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GEN News Highlights : Jan 20, 2010
University of Florida Receives $15M, and Berkeley Lab Obtains $12.8M in ARRA Funding
UF will use the money to build a 40,000 sq. ft. site focused on aging research, while LBNL’s grant will be shared among 14 investigators.!--h2>
The University of Florida's (UF) Institute on Aging has received close to $15 million from the NIH through the American Recovery and Reinvestment Act (ARRA) to construct an almost 40,000-square-foot complex for clinical and translational research. Separately, Lawrence Berkeley National Laboratory (LBNL) was awarded $12.8 million in ARRA funding by the NIH for research into cancer, neurodegenerative diseases, radioactive decontamination, and a variety of other health conditions.
The UF building is expected to bring together scientists from a range of disciplines to enhance aging research on the campus. “This is a unique opportunity to have basic science, clinical, epidemiology, and health services researchers working under the same roof on a common goal of improving the health and independence of older adults,” says Marco Pahor, M.D., principal investigator of the grant and director of the UF Institute on Aging.
The facility will reportedly make it easier for mobility-restricted older adults to take part in clinical trials. There will be facilities for clinical-research recruitment and assessment, laboratories, training, conferences, and lifestyle intervention including an indoor walking track, demonstration kitchen, and a behavioral counseling suite.
The project is estimated to create or retain about 376 jobs, three quarters of which will be construction-related. The remaining jobs include 30 faculty positions as well as graduate assistants and support and administrative staff.
The new grant comes on the heels of a recent $64 million NIH research award to the UF Institute on Aging to study whether physical activity can help prevent mobility disability and other morbidities in older adults. Together the institute's researchers have more than 90 active NIH and other grants in basic, clinical, and translational science totaling more than $200 million and almost 150 pending grant proposals that would garner close to $200 million more.
For Berkeley Lab, today’s NIH grants bring its total ARRA funding to more than $240 million in areas covering energy, computing, and general science, as well as infrastructure projects. “The Recovery Act grants from NIH have allowed us to create quite a few new positions for scientists, technicians, research associates, and postdoctoral fellows as well as retain some jobs,” comments Joe Gray, associate laboratory director for life sciences.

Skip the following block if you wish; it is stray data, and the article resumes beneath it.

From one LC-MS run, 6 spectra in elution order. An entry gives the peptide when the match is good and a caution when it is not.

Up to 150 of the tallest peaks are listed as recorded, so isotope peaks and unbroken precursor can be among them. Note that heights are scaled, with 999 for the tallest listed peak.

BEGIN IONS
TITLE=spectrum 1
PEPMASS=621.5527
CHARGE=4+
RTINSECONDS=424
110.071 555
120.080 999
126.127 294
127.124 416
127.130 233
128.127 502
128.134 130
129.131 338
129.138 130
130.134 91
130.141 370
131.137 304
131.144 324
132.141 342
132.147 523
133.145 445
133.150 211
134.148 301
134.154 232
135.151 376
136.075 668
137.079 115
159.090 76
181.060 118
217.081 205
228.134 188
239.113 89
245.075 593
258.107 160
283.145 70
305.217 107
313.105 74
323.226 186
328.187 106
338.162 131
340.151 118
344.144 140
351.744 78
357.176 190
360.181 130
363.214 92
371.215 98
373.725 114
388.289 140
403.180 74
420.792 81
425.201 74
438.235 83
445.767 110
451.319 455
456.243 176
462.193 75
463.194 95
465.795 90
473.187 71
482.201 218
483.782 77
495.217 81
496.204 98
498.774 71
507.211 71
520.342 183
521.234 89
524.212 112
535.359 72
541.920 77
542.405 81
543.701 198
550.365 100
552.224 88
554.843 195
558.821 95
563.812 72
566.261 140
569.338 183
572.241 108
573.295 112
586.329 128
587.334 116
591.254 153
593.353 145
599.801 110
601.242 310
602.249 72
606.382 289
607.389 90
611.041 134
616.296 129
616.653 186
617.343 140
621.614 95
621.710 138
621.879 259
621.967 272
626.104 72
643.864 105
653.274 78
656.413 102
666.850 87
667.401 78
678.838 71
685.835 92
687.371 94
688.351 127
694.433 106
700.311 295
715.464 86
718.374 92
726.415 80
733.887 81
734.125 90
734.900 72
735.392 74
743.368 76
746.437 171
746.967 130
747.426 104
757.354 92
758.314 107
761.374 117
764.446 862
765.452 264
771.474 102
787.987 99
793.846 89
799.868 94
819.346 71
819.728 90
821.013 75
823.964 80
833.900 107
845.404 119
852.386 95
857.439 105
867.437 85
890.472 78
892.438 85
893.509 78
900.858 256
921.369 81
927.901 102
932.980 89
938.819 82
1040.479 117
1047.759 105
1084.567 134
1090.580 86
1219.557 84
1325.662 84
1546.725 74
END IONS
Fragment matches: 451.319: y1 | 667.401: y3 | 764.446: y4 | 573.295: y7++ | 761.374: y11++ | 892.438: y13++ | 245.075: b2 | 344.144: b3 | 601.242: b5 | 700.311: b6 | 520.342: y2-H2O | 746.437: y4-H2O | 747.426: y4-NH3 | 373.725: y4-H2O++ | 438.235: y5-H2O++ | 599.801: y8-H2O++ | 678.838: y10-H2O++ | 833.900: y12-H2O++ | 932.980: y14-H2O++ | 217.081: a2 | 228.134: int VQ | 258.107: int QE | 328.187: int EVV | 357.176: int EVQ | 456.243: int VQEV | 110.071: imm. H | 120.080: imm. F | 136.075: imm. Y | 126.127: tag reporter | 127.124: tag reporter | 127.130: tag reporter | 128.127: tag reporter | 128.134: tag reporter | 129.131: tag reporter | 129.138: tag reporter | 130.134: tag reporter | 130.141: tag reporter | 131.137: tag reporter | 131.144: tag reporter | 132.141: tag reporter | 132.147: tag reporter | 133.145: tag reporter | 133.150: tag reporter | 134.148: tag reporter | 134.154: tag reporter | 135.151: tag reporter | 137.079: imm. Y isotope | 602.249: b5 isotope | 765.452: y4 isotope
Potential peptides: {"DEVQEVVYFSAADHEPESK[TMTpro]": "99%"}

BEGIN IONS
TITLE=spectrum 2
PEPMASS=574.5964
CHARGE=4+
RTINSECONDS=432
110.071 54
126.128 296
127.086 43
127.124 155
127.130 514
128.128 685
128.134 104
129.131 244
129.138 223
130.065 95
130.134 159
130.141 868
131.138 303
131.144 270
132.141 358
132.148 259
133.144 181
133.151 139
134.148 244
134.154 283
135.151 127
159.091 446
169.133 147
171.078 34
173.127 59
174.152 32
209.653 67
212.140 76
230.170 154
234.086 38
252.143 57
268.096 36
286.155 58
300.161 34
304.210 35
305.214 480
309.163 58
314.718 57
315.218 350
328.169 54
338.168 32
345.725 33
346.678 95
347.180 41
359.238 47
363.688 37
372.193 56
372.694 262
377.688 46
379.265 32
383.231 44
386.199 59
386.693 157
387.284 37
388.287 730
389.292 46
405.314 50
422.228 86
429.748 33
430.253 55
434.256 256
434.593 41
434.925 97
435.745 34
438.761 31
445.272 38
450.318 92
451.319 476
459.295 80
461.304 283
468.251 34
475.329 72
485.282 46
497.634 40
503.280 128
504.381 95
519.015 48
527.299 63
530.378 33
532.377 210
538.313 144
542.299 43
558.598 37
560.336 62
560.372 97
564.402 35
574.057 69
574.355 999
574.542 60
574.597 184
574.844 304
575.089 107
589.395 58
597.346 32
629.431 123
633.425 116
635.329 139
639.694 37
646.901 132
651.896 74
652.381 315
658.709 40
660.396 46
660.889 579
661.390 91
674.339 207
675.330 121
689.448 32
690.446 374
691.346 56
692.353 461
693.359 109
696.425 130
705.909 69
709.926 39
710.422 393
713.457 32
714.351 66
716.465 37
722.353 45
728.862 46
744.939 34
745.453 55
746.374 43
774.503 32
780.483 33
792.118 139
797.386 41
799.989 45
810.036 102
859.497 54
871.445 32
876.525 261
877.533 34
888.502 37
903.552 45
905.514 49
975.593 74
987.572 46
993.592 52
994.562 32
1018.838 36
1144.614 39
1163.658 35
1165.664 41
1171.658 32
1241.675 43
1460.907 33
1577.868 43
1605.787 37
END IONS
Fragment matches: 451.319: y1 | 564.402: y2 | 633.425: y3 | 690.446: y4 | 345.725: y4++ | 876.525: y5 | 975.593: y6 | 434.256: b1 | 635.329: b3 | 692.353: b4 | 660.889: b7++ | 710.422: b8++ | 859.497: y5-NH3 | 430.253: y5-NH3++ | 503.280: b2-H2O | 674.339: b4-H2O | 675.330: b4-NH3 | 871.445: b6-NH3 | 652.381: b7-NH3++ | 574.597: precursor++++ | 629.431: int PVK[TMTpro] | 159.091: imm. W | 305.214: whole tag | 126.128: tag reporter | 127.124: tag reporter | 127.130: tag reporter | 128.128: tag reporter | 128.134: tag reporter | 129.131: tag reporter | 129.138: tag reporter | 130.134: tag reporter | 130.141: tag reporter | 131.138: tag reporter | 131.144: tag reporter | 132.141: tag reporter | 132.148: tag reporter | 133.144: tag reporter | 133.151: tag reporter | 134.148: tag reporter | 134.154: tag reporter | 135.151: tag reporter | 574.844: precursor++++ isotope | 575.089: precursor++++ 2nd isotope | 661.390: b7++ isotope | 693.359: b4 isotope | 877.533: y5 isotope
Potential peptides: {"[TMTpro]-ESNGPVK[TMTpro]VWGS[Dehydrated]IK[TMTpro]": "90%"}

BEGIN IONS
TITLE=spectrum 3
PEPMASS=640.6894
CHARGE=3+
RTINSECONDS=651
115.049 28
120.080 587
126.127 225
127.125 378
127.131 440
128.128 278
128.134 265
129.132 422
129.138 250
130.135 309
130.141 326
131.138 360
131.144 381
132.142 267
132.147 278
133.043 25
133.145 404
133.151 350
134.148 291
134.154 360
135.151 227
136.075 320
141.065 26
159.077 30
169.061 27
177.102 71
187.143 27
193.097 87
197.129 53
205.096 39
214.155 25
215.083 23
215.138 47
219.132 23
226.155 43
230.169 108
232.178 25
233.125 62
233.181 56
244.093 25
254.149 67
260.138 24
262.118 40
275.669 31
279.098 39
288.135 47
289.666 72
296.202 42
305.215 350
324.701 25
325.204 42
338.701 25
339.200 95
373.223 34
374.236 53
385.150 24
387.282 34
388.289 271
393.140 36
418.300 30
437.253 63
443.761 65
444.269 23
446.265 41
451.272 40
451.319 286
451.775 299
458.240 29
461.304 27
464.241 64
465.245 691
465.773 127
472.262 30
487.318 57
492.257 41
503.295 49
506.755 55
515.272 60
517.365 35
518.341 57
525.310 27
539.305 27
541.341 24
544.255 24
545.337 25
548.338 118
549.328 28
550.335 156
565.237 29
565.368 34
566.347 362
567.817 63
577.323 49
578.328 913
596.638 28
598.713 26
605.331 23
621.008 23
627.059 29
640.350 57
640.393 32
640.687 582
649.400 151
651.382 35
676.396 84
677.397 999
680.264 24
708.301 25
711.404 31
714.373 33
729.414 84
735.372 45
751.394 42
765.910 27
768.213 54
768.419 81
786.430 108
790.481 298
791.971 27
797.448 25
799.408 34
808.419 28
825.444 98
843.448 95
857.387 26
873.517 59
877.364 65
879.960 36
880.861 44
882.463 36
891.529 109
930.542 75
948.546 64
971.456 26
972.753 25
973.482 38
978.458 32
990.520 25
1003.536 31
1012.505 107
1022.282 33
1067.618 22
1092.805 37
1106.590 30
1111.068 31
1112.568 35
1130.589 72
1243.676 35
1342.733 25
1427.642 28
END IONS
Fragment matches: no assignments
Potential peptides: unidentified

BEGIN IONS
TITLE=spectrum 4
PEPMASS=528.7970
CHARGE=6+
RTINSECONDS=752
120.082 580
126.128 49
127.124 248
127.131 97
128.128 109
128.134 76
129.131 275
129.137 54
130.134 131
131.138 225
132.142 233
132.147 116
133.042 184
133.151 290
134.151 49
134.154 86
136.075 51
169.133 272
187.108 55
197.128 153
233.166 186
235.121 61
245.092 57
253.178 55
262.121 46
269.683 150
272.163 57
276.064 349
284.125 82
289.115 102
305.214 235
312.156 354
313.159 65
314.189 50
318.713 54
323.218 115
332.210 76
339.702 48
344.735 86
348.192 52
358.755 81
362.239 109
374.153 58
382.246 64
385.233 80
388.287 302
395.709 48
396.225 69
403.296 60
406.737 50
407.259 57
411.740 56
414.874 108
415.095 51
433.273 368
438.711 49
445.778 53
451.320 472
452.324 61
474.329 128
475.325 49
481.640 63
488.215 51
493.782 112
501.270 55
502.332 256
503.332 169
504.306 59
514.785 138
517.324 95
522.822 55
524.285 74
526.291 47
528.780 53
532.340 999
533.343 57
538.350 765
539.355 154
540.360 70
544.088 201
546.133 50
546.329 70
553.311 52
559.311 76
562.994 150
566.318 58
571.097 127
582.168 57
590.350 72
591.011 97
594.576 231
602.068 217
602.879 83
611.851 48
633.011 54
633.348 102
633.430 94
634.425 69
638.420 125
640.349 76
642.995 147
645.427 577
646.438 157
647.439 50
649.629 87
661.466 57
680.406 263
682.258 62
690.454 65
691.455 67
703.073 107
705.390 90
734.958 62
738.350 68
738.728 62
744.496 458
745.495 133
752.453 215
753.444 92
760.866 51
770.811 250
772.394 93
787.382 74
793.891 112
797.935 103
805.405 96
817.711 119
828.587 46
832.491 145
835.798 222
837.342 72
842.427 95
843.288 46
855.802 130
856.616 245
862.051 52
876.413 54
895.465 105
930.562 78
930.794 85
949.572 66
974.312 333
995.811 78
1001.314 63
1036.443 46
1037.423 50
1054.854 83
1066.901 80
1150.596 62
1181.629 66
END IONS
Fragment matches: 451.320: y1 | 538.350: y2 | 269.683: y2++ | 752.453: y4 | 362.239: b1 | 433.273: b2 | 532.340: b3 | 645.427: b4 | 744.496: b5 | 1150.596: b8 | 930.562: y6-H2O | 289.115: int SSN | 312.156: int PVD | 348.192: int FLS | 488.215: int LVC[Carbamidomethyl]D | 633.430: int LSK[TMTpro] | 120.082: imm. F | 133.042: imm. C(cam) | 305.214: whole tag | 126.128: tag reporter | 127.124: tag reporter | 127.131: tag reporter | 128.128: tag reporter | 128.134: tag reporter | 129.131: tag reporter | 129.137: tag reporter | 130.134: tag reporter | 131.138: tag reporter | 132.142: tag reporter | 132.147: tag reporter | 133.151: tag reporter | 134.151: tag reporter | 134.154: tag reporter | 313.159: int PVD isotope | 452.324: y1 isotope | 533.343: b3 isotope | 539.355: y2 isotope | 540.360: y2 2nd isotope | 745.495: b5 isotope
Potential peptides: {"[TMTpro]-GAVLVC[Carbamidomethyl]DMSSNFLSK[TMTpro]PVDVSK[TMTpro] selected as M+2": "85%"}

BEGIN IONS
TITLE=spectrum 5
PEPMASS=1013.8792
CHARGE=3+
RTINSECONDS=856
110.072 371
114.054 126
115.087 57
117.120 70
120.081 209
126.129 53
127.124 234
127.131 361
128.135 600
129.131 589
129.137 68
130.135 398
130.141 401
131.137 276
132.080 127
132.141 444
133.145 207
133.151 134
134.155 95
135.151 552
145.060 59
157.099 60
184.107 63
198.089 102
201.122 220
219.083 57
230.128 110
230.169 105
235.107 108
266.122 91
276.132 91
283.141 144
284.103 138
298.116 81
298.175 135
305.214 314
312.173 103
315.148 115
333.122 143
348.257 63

The $12.8 million will go to 14 individual research projects ranging from disease investigation to the development of tools for medical researchers. The largest single grant is $4.2 million for a two-year research project to develop treatments for contamination by radioactive actinide particles such as those from nuclear accident fallout or a dirty bomb.”
The only existing method of mitigating risks of actinide contamination is a treatment developed in the 1950s that must be given through an injection, which would not be viable in a situation where residents of an entire metropolitan area must be injected in a matter of hours. Further, this agent, known as DTPA, is effective only on a few actinides, Berkeley Lab points out.
Two molecules that have been developed at Berkeley Lab to sequester actinides can reportedly target a much wider range of actinides, the most well-known of which are uranium and plutonium. These compounds help excrete up to 90% of the radioactive particles within 24 hours. Additionally, given doses over subsequent days, nearly complete excretion is possible, the researchers say.
“The ARRA funding will enable us to proceed with preclinical development of two compounds that have been designed and tested,” says scientist Rebecca Abergel. “They are very promising. We have not observed major toxicity issues, and the efficacy is in the range we want it to be. What we want to accomplish in the next two years is to gather data to get approval from the Food and Drug Administration.”
The Berkeley Lab research group, led by GTSC director, Kenneth Raymond, will partner with SRI International and the Lovelace Respiratory Research Institute to conduct toxicology and pharmacology tests with the goal of filing an investigational new drug application with the FDA in two years.
Other Recovery Act awards to Berkeley Lab from NIH include:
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